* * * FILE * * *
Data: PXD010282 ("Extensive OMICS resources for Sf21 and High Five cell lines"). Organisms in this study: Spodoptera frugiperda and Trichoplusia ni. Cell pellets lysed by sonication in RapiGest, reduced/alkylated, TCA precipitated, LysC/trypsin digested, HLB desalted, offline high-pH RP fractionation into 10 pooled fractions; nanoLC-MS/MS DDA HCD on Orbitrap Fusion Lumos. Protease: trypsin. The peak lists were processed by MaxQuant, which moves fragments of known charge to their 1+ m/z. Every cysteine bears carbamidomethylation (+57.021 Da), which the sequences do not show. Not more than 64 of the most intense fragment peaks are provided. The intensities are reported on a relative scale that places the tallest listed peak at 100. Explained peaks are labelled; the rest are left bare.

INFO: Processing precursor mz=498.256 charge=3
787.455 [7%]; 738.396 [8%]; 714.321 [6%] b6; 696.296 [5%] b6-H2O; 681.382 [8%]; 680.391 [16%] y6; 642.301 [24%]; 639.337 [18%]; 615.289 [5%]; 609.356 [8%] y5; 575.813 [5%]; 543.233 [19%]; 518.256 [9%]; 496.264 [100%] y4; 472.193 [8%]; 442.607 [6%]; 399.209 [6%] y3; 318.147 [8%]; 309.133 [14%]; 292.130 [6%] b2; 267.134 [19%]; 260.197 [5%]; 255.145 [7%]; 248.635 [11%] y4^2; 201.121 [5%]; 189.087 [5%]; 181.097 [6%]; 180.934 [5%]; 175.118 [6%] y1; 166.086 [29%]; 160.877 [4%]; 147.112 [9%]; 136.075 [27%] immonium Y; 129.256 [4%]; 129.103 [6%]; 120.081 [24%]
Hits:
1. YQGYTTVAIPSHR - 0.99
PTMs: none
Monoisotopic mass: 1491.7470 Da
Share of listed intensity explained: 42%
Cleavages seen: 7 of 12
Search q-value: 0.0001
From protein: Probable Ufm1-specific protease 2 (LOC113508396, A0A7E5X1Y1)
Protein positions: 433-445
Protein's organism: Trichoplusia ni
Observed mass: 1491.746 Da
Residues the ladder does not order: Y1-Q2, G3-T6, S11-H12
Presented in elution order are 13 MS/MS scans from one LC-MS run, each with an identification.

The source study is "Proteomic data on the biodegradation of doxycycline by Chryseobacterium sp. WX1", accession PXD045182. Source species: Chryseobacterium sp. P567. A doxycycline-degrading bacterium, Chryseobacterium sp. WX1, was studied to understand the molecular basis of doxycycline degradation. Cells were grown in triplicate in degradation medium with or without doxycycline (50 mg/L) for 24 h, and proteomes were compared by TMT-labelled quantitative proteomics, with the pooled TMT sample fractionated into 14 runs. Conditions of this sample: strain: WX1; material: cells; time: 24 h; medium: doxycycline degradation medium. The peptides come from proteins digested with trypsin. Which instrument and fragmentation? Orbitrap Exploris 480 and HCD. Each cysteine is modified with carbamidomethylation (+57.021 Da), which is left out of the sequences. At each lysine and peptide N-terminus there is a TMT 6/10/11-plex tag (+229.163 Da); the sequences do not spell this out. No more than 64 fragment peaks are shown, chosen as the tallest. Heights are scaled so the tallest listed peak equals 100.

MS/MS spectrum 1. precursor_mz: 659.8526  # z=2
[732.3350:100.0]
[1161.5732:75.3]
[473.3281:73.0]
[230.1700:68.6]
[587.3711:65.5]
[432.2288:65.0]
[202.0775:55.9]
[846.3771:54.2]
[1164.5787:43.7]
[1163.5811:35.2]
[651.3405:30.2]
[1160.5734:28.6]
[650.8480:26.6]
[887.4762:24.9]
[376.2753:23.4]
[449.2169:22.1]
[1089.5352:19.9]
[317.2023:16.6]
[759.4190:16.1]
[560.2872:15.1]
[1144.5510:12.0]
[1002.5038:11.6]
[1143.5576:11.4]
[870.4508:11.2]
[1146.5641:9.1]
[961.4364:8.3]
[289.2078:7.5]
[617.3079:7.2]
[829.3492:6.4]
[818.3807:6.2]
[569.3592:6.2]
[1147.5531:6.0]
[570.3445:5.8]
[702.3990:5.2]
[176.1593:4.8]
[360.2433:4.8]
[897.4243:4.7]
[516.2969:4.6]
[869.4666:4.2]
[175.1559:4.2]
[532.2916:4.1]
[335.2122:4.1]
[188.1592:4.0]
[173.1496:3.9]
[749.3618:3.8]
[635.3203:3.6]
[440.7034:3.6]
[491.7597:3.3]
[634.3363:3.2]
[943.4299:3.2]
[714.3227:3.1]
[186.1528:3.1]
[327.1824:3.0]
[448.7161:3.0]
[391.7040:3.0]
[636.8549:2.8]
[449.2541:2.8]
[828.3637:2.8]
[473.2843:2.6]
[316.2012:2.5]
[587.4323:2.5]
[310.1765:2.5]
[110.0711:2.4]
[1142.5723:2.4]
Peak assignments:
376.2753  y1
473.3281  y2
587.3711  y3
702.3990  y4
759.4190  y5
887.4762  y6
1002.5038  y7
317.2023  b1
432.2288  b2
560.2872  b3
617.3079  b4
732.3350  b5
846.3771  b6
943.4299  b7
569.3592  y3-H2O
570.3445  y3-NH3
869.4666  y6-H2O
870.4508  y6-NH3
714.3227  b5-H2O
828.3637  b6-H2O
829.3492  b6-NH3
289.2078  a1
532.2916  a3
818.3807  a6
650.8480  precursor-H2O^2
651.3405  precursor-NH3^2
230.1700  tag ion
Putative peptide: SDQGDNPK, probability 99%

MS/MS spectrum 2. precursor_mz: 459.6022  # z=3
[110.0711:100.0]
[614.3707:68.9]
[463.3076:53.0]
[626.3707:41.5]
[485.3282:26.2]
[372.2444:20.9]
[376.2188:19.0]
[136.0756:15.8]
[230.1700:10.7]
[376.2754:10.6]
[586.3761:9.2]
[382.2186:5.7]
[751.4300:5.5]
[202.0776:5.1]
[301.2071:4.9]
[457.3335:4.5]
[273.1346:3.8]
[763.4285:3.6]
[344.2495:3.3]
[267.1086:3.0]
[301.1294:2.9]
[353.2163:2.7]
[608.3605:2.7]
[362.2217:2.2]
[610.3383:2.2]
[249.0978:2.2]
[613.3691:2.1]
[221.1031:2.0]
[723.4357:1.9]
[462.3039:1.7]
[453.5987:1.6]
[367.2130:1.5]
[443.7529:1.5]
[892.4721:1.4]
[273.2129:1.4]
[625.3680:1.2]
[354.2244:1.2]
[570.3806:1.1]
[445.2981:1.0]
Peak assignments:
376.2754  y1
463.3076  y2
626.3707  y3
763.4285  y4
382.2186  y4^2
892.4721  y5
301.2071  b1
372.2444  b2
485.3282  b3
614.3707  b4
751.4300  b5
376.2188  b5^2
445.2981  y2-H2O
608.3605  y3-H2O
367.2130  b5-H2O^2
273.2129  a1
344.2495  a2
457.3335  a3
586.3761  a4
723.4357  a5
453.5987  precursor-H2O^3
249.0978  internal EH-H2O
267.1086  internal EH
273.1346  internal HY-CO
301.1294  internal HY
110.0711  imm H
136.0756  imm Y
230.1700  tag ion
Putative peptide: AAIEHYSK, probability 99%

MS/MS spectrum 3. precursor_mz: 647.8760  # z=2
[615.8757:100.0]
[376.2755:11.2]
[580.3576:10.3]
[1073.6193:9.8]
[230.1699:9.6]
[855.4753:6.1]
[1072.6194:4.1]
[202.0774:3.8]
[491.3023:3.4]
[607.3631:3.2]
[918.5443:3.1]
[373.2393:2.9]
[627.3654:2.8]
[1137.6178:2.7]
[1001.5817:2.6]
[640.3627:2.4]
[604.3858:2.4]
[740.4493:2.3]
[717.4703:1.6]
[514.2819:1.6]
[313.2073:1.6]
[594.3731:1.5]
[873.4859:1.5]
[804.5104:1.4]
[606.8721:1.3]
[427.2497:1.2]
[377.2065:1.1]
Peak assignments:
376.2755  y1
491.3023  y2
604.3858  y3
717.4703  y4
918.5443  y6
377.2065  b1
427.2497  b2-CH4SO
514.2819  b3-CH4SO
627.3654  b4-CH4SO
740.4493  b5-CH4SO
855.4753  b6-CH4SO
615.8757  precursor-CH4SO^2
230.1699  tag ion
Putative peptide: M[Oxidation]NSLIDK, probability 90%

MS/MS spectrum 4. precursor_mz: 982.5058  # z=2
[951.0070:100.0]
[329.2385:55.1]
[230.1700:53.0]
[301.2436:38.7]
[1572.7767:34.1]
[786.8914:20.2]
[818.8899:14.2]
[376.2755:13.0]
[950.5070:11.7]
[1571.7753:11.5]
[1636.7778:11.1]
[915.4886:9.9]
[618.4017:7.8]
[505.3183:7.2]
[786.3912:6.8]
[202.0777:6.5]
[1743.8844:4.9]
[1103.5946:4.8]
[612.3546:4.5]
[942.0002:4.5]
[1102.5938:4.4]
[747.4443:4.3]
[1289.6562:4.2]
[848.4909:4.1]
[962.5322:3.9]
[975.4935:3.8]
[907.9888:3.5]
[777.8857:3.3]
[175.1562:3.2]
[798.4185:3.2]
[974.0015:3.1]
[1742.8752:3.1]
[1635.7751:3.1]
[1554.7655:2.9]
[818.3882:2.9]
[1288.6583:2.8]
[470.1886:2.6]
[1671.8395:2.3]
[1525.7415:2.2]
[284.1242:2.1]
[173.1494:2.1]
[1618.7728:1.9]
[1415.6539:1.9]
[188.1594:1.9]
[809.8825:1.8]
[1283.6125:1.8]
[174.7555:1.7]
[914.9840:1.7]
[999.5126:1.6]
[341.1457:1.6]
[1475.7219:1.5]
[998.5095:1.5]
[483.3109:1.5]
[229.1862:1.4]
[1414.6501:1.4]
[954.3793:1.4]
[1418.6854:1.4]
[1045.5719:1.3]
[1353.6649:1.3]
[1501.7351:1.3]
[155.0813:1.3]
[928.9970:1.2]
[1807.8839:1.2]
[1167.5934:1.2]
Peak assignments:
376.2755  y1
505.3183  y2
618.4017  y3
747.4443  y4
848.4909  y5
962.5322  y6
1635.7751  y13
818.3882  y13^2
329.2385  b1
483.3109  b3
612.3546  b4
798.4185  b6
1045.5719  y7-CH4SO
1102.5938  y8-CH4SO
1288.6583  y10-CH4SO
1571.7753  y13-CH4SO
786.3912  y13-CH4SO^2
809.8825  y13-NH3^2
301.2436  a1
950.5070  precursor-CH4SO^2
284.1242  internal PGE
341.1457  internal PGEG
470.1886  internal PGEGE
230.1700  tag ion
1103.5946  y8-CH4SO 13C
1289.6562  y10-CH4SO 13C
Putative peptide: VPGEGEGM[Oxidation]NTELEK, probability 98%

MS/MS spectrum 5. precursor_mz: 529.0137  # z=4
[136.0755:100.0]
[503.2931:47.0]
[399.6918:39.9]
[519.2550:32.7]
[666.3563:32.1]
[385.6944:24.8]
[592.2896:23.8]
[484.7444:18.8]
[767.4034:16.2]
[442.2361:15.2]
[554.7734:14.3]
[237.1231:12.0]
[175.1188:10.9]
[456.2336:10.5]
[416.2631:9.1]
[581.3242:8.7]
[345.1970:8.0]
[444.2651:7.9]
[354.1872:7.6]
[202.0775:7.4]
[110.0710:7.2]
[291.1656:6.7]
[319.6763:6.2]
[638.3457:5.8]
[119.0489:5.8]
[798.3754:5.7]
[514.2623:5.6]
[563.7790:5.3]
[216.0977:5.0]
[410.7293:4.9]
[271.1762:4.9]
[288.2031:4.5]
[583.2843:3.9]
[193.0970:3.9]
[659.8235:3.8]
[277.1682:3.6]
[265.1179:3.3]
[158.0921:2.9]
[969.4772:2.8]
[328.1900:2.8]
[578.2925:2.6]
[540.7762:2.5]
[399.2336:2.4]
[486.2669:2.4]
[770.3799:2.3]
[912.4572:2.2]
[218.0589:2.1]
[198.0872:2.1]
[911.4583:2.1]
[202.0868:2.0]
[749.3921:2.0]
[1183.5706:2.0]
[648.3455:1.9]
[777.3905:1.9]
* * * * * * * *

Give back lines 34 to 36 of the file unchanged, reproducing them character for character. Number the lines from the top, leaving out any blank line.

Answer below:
[449.2169:22.1]
[1089.5352:19.9]
[317.2023:16.6]